So, let's look at these three things and see why you have to jump through a few hoops to use anything newer than OpenGL 1.1:

  • Headers and libraries. As I mentioned in the introduction, the latest version of the OpenGL headers and libraries available from Microsoft correspond to version 1.1. If you look around on the Internet, you may come across another OpenGL implementation for Windows created by Silicon Graphics. SGI's implementation also corresponds to OpenGL 1.1. Unfortunately, this implementation is no longer supported by SGI. In addition, the Microsoft implementation is based upon it, so you really gain nothing by using it. Where does that leave us?

    Well, there is reason to hope that someone will release up to date libraries. Although, to my knowledge, no one has committed to doing so, several parties have discussed it. Microsoft is the obvious candidate, and despite years of promising and not delivering, it appears that they have taken an interest in the recently proposed OpenGL 2.0. Whether or not that interest will lead to action remains to be seen, but given the large number of graphics workstations running Windows NT and Windows 2000, it's not beyond the realm of possibility.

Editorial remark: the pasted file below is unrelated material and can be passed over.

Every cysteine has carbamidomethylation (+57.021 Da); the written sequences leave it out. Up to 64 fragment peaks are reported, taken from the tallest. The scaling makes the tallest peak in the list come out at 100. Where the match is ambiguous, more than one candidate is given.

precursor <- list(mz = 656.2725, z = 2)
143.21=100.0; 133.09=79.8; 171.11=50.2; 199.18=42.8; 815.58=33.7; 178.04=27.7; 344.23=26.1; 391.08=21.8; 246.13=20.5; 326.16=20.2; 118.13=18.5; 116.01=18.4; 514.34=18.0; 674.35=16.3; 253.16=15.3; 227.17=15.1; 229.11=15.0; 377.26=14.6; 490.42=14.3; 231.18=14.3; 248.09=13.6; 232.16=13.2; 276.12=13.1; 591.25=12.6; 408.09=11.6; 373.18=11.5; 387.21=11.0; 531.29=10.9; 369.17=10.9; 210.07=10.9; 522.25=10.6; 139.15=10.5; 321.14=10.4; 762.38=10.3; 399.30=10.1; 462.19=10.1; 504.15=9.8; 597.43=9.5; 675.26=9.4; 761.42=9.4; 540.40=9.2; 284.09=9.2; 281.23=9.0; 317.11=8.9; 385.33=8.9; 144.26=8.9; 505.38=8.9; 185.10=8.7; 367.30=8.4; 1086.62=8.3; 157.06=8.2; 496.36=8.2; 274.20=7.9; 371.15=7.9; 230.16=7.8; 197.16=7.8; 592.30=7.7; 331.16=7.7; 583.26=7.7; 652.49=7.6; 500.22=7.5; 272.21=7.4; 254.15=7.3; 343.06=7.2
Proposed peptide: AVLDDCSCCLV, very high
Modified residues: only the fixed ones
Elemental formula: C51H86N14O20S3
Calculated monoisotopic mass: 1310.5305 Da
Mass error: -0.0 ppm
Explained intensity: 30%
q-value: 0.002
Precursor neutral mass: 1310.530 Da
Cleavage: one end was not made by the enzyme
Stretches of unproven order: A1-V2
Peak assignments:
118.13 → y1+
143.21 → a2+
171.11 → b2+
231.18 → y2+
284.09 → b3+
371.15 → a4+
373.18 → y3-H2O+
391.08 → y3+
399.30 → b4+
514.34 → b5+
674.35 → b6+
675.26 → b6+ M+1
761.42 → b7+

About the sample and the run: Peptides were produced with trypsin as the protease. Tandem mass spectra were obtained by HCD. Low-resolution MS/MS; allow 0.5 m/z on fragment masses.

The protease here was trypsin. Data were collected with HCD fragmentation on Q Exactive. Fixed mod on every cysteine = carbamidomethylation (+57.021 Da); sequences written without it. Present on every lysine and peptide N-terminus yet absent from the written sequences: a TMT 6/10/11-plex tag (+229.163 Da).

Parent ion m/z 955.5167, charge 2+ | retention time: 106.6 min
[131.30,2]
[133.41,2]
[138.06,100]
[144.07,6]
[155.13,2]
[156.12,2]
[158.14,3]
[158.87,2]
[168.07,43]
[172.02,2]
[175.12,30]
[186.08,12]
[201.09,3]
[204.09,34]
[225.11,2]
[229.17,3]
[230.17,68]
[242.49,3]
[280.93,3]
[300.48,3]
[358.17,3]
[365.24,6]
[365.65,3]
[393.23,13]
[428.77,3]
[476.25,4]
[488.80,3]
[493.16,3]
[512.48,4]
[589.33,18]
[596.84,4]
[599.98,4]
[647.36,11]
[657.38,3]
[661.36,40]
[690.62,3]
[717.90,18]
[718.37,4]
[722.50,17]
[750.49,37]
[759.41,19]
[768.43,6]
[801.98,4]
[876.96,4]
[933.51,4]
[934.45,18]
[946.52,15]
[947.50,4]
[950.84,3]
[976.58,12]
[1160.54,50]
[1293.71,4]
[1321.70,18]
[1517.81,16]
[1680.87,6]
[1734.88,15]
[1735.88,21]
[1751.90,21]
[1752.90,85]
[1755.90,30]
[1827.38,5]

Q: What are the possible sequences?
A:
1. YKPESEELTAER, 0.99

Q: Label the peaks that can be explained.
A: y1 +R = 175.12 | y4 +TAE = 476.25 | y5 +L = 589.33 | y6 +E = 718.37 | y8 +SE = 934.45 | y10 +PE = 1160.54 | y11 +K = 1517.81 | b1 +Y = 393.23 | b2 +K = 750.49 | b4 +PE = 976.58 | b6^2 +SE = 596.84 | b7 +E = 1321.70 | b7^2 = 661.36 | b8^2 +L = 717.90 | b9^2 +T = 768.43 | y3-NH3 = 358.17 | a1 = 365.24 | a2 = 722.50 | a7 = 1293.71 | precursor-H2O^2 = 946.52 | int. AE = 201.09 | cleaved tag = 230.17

Besides Microsoft, there has apparently been discussion among the members of OpenGL's Architectural Review Board (ARB) to provide their own implementation of the headers and libraries. At present, though, this is still in the discussion stage, so it may be a while before we see anything come of it.

  • The runtime. Most versions of Windows (the first release of Windows 95 being the exception) come with a 1.1 runtime. Fortunately, this isn't really as important as the other elements. All that the runtime does is guarantee a baseline level of functionality, and allow you to interface with the ICD.

  • The ICD. This is the one area where you're okay. Most hardware vendors (including NVIDIA and ATI) have been keeping up with the latest OpenGL standard. For them to be able to advertise that their drivers are compliant with the OpenGL 1.3 standard, they have to support everything included in the 1.3 specification (though not necessarily in hardware). The cool thing about this is that the ICD contains the code to do everything in newer versions of OpenGL, and we can take advantage of that.

The thing that's important to note here is that although the headers and libraries available don't directly allow you to access newer OpenGL features, the features do exist in the video card drivers. You just need to find a way to access those features in our code. We do that by using OpenGL's extension mechanism.

This article originally appeared in the book Game Programming Tricks of the Trade, 2002, Premier Press. Many members of the GameDev.net community, including several GDNet staff members, contributed to the book, so you're encouraged to check it out.

OpenGL Extensions

  OpenGL Extensions
  Using Extensions
  OpenGL 1.2 and 1.3
  Writing Well-Behaved Programs
  Demo & Conclusion

  Source code
  Printable version